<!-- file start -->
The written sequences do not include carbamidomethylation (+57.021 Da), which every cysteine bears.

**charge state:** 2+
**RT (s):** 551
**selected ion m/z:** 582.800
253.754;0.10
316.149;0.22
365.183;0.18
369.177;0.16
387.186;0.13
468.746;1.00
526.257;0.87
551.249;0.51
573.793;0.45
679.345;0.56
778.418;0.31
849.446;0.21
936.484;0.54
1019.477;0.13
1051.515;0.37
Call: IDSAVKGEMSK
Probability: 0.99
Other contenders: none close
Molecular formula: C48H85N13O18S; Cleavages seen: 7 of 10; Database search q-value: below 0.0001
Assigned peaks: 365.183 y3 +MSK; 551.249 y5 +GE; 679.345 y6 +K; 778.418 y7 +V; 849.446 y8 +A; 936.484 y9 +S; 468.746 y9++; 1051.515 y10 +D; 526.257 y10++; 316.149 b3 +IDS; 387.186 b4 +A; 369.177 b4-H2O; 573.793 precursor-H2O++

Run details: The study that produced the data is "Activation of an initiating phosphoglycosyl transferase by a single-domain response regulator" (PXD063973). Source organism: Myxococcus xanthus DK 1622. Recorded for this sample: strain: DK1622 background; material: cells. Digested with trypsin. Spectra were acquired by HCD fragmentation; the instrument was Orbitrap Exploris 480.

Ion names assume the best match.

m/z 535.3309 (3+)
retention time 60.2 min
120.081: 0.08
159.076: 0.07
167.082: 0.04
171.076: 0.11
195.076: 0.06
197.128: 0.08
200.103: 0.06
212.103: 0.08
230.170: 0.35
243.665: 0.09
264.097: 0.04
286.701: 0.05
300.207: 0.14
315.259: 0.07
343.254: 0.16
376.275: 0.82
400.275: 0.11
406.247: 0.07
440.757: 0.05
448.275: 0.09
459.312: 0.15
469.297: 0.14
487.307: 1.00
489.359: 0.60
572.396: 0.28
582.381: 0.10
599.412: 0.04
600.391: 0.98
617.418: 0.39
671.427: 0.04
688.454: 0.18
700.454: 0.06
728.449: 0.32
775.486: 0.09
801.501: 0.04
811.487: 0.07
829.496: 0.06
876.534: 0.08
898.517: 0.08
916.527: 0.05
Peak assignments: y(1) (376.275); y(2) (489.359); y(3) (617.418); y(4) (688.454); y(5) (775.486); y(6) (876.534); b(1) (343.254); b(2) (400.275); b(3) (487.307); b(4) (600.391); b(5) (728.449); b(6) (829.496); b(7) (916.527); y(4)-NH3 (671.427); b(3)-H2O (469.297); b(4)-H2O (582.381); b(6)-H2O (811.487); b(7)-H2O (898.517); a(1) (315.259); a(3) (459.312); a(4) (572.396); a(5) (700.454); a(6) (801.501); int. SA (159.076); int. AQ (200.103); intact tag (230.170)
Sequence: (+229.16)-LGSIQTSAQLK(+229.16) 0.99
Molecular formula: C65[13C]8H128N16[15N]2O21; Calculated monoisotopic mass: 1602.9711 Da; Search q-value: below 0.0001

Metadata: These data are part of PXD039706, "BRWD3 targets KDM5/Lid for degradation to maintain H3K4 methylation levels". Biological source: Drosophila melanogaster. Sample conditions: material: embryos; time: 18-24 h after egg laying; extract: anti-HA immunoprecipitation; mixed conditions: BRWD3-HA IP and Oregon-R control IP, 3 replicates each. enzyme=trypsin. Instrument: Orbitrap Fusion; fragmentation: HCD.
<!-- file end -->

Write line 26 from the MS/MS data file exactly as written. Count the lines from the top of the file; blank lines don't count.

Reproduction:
Ion names assume the best match.